By Steve Kretzmann, GroundUp
Several organizations have lodged appeals with the Department of Forestry, Fisheries and the Environment regarding the granting of permits to the Cape Town Metro Council to pump sewage into the sea at three locations.
In her decision, Minister Barbara Creecy directed the city to hold public hearings and at the same time slammed the city for its lack of public participation on the permit process.
The city has now begun public hearings on the three ocean spillways it operates. The three outlets dump about 28 million liters of sewage into the sea every day, according to reports from the city.
The only treatment this sewage receives is to be pressed through a 3 mm sieve to remove grit and solid pieces. It is then dumped into the sea about 1.5 km from the beach at Groenpunt, Kampsbaai and Houtbaai.
Zahid Badroodien, mayoral committee member for water and sanitation, launched a 60-day public sitting period after the city failed to inform the public that it had issued a permit for Hout Bay in 2019, a permit for Green Point and a permit for Green Point last December received for Kampsbaai in January. Overall, the permits allow a maximum of 56 million liters of sewage to be pumped into the sea daily.
The city has also applied for a permit to pump salt water out of the Groenpunt outlet in accordance with the possible development of a desalination plant.
Cape Town already applied for the permits in 2014, but it took years for the department to grant the first of the three permits after the relevant legislation was transferred from the Department of Water and Sanitation to the Department of Environmental Affairs.
In the meantime, the outfalls are operated in terms of general permission from the department.
Lack of input
After appeals about the granting of the permits, Creecy stated that the city failed to inform interested parties about it and that the metro board also did not make any public announcement about it.
It infringed on people’s right to appeal.
Appeals are supposed to be submitted within 30 days of the decision, or 60 days after a decision is announced, if the appellant has not been informed about it.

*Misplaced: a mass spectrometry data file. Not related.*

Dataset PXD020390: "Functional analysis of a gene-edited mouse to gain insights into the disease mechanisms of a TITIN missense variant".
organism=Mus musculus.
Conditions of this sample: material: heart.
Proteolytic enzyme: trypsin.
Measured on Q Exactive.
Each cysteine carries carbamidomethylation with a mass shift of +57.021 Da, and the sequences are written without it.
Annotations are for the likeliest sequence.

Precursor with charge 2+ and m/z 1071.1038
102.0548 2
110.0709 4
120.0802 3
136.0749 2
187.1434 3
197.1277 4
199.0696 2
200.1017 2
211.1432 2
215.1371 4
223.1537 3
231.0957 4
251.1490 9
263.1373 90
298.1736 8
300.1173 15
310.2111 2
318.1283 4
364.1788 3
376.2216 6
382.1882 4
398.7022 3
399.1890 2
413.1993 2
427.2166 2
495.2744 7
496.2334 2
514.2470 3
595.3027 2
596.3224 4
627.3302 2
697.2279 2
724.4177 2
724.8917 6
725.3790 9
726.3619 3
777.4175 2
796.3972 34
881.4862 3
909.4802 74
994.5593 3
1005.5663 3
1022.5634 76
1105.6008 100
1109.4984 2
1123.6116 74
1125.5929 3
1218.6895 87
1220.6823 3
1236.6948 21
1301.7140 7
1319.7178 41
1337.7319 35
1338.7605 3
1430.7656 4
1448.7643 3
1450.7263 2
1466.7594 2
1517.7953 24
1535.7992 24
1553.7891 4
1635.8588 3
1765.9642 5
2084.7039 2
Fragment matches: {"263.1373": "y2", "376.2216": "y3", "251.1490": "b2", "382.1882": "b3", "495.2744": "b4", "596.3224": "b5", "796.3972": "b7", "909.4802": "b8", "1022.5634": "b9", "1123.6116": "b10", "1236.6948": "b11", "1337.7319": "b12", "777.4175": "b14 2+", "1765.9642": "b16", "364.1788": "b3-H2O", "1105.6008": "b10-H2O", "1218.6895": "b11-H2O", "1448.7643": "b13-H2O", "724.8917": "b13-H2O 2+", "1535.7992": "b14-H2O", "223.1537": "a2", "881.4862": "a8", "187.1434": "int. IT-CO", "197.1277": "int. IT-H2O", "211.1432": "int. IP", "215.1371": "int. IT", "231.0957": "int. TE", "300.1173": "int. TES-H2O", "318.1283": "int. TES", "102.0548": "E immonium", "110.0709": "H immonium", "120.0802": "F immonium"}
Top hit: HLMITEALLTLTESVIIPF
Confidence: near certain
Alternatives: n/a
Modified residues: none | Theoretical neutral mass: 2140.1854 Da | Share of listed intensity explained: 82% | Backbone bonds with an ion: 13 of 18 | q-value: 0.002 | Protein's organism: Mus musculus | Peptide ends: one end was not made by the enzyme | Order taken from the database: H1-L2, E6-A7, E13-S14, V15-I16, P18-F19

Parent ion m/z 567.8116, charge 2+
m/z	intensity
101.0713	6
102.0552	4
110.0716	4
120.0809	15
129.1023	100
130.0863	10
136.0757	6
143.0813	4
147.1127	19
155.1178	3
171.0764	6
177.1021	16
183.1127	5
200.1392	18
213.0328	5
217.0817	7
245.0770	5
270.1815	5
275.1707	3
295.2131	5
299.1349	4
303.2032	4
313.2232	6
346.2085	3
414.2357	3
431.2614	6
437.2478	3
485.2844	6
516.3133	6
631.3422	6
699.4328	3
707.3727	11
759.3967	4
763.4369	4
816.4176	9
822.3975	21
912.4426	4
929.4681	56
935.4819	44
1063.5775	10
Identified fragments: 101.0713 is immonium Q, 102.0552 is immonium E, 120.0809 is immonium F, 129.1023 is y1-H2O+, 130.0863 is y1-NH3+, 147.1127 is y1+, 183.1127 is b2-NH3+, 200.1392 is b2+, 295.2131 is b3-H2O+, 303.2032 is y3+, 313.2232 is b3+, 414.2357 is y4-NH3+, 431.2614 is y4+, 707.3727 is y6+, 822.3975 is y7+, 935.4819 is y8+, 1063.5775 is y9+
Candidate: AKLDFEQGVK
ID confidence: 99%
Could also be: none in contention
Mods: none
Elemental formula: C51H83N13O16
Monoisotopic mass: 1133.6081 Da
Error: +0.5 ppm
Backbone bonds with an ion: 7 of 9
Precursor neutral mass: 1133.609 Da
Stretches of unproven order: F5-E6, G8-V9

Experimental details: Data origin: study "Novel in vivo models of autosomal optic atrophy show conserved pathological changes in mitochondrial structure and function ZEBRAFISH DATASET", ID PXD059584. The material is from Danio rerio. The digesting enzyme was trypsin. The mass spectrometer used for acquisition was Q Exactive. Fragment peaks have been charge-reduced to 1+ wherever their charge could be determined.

Creecy found that people were only made aware of the decision after the National Sea Rescue Institute (NSRI) inquired about the granting of the exit permits in January.
Creecy found that Cape Town should have made the decision on the granting of the permits public so that interested parties could be informed of their right to appeal against it.
Another issue that was taken into account was the fact that the dumping of the sewage through the outfalls is “historical” and “continuous” and there is therefore no prejudice against the city in question.
The outfalls have been used for decades under various renewable license conditions.
Loss of trust
Many people who have attended the public hearings so far have been skeptical about the city’s public participation process.
Badroodien says the city meets more than just the minimum requirements and broadens the public hearings to also include five coastal sewage treatment plants that also dump sewage into the sea: Mitchells Plain, Llandudno, Oudekraal, Simonstad and Miller’s Point.
Byron Herbert, a former committee member of the Camps Bay and Clifton Ratepayers’ Association and member of Bay of Sewage, says this looks like an attempt to cloud the issues because sea discharge pipes – unlike sewage plants – do not treat the sewage before it is pumped out into the sea not.
Badroodien denied any ill intentions.
Jean Tresfon, a marine conservation photographer, whose aerial photographs of balls of sewage being pumped into the sea caused huge public outrage, told Badroodien that the previous mayoral committee member for water and sanitation had lost people’s trust and Badroodien and his team would have to work hard to recover it.
Tresfon says he was part of the public participation process in 2015, but neither he nor anyone he knows was informed that the permits had been granted. He says there were around 3,000 objections at the time, but “not one got a single answer”.
It also appears that Badroodien and Water and Sanitation Bulk Services Director Mike Killick did not read Creecy’s appeal decision carefully. None of them knew about the saltwater outfall forming part of the Green Point outfall permit application, or that Creecy had determined that one of the public hearings should be held in Camps Bay.
Badroodien and Killick took the criticism to heart.
According to Badroodien, a study on the viability of treating sewage before dumping it in the sea, or diverting it to other land-based treatment plants, will be made public by the end of the year.
Grounds for appeal
Some of the reasons given in the appeals against the discharge permits are that the sewage is dumped in a protected marine area; that it is a violation of the right to a healthy environment; that there is no evidence of a proper public participation process; and that the outcome is not in the interest of the whole community.
Badroodien says residents can comment or submit objections to the sea spill pipes on the city’s online platform. Notices about the public sessions are also placed in newspapers and affixed to certain buildings.
- This post was originally posted by GroundUp and is used with permission.